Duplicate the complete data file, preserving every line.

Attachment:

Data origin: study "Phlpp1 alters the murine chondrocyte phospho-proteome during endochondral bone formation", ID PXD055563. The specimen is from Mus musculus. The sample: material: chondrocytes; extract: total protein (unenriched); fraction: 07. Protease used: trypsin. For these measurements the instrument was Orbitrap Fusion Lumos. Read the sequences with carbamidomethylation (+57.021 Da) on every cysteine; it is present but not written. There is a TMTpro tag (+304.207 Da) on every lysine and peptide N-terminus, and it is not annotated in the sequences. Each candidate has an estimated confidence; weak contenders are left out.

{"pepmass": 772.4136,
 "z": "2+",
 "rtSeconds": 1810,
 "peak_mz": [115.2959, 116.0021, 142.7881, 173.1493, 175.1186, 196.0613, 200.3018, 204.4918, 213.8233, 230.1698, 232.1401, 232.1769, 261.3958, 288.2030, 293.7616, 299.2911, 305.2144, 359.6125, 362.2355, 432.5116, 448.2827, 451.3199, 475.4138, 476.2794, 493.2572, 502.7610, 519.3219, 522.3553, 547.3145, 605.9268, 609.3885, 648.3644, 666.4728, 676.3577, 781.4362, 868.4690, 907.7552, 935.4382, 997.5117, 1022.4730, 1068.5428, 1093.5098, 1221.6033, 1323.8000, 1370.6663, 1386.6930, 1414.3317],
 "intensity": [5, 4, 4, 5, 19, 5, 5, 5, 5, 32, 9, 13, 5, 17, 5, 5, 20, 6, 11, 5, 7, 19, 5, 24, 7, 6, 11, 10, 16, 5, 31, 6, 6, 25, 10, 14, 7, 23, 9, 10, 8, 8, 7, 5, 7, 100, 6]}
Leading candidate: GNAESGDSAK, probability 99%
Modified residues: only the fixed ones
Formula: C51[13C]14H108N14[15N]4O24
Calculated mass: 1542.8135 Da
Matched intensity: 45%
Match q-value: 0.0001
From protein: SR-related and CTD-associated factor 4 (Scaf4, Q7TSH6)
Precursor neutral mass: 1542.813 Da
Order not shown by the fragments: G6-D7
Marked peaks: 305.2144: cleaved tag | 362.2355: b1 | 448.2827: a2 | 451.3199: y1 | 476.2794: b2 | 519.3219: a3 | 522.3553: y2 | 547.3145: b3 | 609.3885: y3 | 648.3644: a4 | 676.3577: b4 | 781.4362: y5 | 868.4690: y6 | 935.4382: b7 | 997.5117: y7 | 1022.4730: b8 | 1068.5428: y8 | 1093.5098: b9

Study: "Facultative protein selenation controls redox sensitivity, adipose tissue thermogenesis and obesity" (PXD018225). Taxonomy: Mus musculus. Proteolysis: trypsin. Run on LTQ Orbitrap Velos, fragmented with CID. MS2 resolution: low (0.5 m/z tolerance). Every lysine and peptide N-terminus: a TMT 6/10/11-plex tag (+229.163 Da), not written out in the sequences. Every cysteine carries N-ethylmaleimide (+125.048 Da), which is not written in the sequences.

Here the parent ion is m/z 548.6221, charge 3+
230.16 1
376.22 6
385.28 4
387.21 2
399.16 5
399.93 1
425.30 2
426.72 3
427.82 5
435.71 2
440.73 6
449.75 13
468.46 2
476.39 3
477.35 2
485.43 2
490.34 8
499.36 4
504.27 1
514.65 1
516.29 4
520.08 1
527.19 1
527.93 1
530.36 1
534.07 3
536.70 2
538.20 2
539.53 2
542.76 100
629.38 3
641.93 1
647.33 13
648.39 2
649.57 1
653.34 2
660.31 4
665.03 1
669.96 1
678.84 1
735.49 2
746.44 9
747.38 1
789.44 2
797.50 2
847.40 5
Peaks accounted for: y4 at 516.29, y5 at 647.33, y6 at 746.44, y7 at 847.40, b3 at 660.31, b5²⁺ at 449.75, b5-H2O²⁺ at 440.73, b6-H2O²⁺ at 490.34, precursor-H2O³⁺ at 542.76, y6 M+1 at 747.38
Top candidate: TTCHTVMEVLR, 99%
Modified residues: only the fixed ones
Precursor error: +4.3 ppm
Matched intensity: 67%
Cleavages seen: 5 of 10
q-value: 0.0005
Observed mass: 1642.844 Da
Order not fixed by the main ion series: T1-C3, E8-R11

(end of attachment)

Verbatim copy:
Data origin: study "Phlpp1 alters the murine chondrocyte phospho-proteome during endochondral bone formation", ID PXD055563. The specimen is from Mus musculus. The sample: material: chondrocytes; extract: total protein (unenriched); fraction: 07. Protease used: trypsin. For these measurements the instrument was Orbitrap Fusion Lumos. Read the sequences with carbamidomethylation (+57.021 Da) on every cysteine; it is present but not written. There is a TMTpro tag (+304.207 Da) on every lysine and peptide N-terminus, and it is not annotated in the sequences. Each candidate has an estimated confidence; weak contenders are left out.

{"pepmass": 772.4136,
 "z": "2+",
 "rtSeconds": 1810,
 "peak_mz": [115.2959, 116.0021, 142.7881, 173.1493, 175.1186, 196.0613, 200.3018, 204.4918, 213.8233, 230.1698, 232.1401, 232.1769, 261.3958, 288.2030, 293.7616, 299.2911, 305.2144, 359.6125, 362.2355, 432.5116, 448.2827, 451.3199, 475.4138, 476.2794, 493.2572, 502.7610, 519.3219, 522.3553, 547.3145, 605.9268, 609.3885, 648.3644, 666.4728, 676.3577, 781.4362, 868.4690, 907.7552, 935.4382, 997.5117, 1022.4730, 1068.5428, 1093.5098, 1221.6033, 1323.8000, 1370.6663, 1386.6930, 1414.3317],
 "intensity": [5, 4, 4, 5, 19, 5, 5, 5, 5, 32, 9, 13, 5, 17, 5, 5, 20, 6, 11, 5, 7, 19, 5, 24, 7, 6, 11, 10, 16, 5, 31, 6, 6, 25, 10, 14, 7, 23, 9, 10, 8, 8, 7, 5, 7, 100, 6]}
Leading candidate: GNAESGDSAK, probability 99%
Modified residues: only the fixed ones
Formula: C51[13C]14H108N14[15N]4O24
Calculated mass: 1542.8135 Da
Matched intensity: 45%
Match q-value: 0.0001
From protein: SR-related and CTD-associated factor 4 (Scaf4, Q7TSH6)
Precursor neutral mass: 1542.813 Da
Order not shown by the fragments: G6-D7
Marked peaks: 305.2144: cleaved tag | 362.2355: b1 | 448.2827: a2 | 451.3199: y1 | 476.2794: b2 | 519.3219: a3 | 522.3553: y2 | 547.3145: b3 | 609.3885: y3 | 648.3644: a4 | 676.3577: b4 | 781.4362: y5 | 868.4690: y6 | 935.4382: b7 | 997.5117: y7 | 1022.4730: b8 | 1068.5428: y8 | 1093.5098: b9

Study: "Facultative protein selenation controls redox sensitivity, adipose tissue thermogenesis and obesity" (PXD018225). Taxonomy: Mus musculus. Proteolysis: trypsin. Run on LTQ Orbitrap Velos, fragmented with CID. MS2 resolution: low (0.5 m/z tolerance). Every lysine and peptide N-terminus: a TMT 6/10/11-plex tag (+229.163 Da), not written out in the sequences. Every cysteine carries N-ethylmaleimide (+125.048 Da), which is not written in the sequences.

Here the parent ion is m/z 548.6221, charge 3+
230.16 1
376.22 6
385.28 4
387.21 2
399.16 5
399.93 1
425.30 2
426.72 3
427.82 5
435.71 2
440.73 6
449.75 13
468.46 2
476.39 3
477.35 2
485.43 2
490.34 8
499.36 4
504.27 1
514.65 1
516.29 4
520.08 1
527.19 1
527.93 1
530.36 1
534.07 3
536.70 2
538.20 2
539.53 2
542.76 100
629.38 3
641.93 1
647.33 13
648.39 2
649.57 1
653.34 2
660.31 4
665.03 1
669.96 1
678.84 1
735.49 2
746.44 9
747.38 1
789.44 2
797.50 2
847.40 5
Peaks accounted for: y4 at 516.29, y5 at 647.33, y6 at 746.44, y7 at 847.40, b3 at 660.31, b5²⁺ at 449.75, b5-H2O²⁺ at 440.73, b6-H2O²⁺ at 490.34, precursor-H2O³⁺ at 542.76, y6 M+1 at 747.38
Top candidate: TTCHTVMEVLR, 99%
Modified residues: only the fixed ones
Precursor error: +4.3 ppm
Matched intensity: 67%
Cleavages seen: 5 of 10
q-value: 0.0005
Observed mass: 1642.844 Da
Order not fixed by the main ion series: T1-C3, E8-R11